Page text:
Whether it’s a penny, nickel or dime, experts say the use of spare change is in decline. Fewer Americans find a useful purpose for change. Credit cards and other hip electronic payment methods are seemingly more attractive than cash options. Using cash results in an unwanted quarter, dime and three pennies in spare change.

Does nearly $20 million in sales tax distributions from the Wisconsin Department of Revenue to St. Croix, Polk, and Pierce counties put the lowly penny in better standing? All three counties collect an extra half-cent on top of the state’s five cents assessed to taxable goods and services. On a $100 taxable purchase, merchants collect an extra $5.50. Our friends in Madison keep five dollars and return fifty cents to the county where the purchase occurred. In 2022, St. Croix earned $11.9 million (rounded) from Revenue; Pierce got $3.23 million and Polk received $4.83 million. All three counties use the distributions in different ways, but most importantly, they lower property tax bills. Rather than borrow money, special projects are paid for with cash. The interest charged on borrowing is avoided.

The lowly penny has great value. Tourists and travelers in the St. Croix Valley are encouraged to spend away. Ten percent of the sales tax revenue will find its way back. Old Abe would be proud of how a coin bearing his likeness provides ongoing benefits, one cent or a half-cent at a time.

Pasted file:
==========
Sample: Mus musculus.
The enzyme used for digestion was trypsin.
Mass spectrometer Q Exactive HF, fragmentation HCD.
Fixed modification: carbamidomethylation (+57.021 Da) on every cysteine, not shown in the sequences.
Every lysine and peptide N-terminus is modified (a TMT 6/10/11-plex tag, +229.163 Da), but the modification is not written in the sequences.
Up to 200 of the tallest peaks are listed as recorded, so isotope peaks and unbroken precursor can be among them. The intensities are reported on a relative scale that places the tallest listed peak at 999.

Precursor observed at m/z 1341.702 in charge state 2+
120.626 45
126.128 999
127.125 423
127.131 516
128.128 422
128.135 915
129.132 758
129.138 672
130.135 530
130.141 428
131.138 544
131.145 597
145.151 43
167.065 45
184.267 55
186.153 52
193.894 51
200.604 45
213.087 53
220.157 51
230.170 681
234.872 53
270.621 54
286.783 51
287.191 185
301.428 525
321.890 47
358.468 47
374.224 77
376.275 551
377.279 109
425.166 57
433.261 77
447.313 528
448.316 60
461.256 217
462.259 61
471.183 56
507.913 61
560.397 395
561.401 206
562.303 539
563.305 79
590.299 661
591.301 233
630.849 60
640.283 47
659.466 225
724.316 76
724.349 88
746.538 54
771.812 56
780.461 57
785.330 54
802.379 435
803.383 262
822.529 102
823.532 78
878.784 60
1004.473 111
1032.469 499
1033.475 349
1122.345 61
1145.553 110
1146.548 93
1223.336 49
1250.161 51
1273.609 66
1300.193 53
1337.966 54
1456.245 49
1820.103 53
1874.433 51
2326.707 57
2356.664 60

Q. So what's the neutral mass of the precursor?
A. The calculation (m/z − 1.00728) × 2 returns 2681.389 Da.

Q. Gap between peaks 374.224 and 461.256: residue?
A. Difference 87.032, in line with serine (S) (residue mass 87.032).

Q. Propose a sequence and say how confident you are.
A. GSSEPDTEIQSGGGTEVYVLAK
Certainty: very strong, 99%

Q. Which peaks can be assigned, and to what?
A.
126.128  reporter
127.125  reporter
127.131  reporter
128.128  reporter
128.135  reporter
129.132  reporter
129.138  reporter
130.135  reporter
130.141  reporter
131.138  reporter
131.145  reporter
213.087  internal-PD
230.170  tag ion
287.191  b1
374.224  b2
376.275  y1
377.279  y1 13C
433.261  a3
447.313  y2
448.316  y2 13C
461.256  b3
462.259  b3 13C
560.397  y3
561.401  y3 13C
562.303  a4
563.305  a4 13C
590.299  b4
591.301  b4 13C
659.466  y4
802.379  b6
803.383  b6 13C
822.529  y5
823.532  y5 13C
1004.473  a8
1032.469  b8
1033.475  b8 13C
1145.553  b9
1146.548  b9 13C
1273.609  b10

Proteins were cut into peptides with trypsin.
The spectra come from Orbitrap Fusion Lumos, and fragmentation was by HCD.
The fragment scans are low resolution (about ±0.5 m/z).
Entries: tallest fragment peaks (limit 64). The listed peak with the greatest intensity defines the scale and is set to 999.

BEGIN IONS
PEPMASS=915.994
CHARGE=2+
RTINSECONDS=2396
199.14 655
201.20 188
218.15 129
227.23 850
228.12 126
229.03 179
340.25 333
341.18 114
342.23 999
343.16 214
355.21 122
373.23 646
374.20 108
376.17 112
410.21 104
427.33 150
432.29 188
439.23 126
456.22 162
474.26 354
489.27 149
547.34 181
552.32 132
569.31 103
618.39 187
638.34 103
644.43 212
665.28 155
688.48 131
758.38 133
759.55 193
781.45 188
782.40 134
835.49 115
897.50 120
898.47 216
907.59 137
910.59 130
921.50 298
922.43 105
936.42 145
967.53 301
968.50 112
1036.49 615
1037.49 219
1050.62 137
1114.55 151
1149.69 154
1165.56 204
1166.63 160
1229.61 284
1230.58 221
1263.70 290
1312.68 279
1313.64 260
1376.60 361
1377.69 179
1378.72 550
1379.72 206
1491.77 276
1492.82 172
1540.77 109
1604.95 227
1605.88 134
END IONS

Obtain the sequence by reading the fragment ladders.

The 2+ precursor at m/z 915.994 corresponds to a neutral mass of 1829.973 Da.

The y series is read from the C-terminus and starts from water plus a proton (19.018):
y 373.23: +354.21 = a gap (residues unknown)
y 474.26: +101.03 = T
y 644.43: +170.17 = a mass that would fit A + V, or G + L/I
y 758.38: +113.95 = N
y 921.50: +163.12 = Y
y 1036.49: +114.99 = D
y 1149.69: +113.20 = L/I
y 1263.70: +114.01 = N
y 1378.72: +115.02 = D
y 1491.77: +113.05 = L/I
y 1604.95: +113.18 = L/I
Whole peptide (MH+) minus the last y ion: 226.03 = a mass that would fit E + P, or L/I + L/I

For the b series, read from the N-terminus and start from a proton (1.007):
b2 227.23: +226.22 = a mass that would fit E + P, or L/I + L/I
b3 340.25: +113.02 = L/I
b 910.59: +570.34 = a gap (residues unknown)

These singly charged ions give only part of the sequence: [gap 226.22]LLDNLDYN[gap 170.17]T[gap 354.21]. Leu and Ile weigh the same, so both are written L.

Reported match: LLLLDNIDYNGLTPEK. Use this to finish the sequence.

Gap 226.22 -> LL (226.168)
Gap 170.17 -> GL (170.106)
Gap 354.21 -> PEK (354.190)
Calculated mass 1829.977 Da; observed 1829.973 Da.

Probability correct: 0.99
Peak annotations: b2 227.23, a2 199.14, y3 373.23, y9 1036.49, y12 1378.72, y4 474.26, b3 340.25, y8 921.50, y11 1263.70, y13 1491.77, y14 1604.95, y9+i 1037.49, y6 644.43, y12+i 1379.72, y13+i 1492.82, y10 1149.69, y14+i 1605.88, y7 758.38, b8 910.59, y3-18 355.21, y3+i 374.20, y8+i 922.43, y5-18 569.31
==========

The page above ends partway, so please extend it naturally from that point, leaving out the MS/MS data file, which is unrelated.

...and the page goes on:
Winning Ticket: Valentine’s Day and ‘Big Game’


Winning Ticket: Valentine’s Day and ‘Big Game’


And they say true romance is on a hiatus or perhaps faces the same headwinds as the economy. Both romance and the economy are fragile. Buckle up. Even with dark skies and turbulence, they shall prevail.

The all-knowing National Retail Federation (NRF), a trade association promoting the importance of retail, recently predicted consumers will spend almost $26 billion (with a “b”) on Valentine’s Day this year. In 2022, romantics-consumers shelled out almost $24 billion. The $2 billion increase is akin to local innkeepers and steakhouses holding the winning lottery ticket. For them, true loves may celebrate on, say, Friday through Sunday rather than on Tuesday, February 14th, a work day for many. Their cash registers will likely ring a little louder for a few days in what otherwise could be a quiet, mid-winter weekend.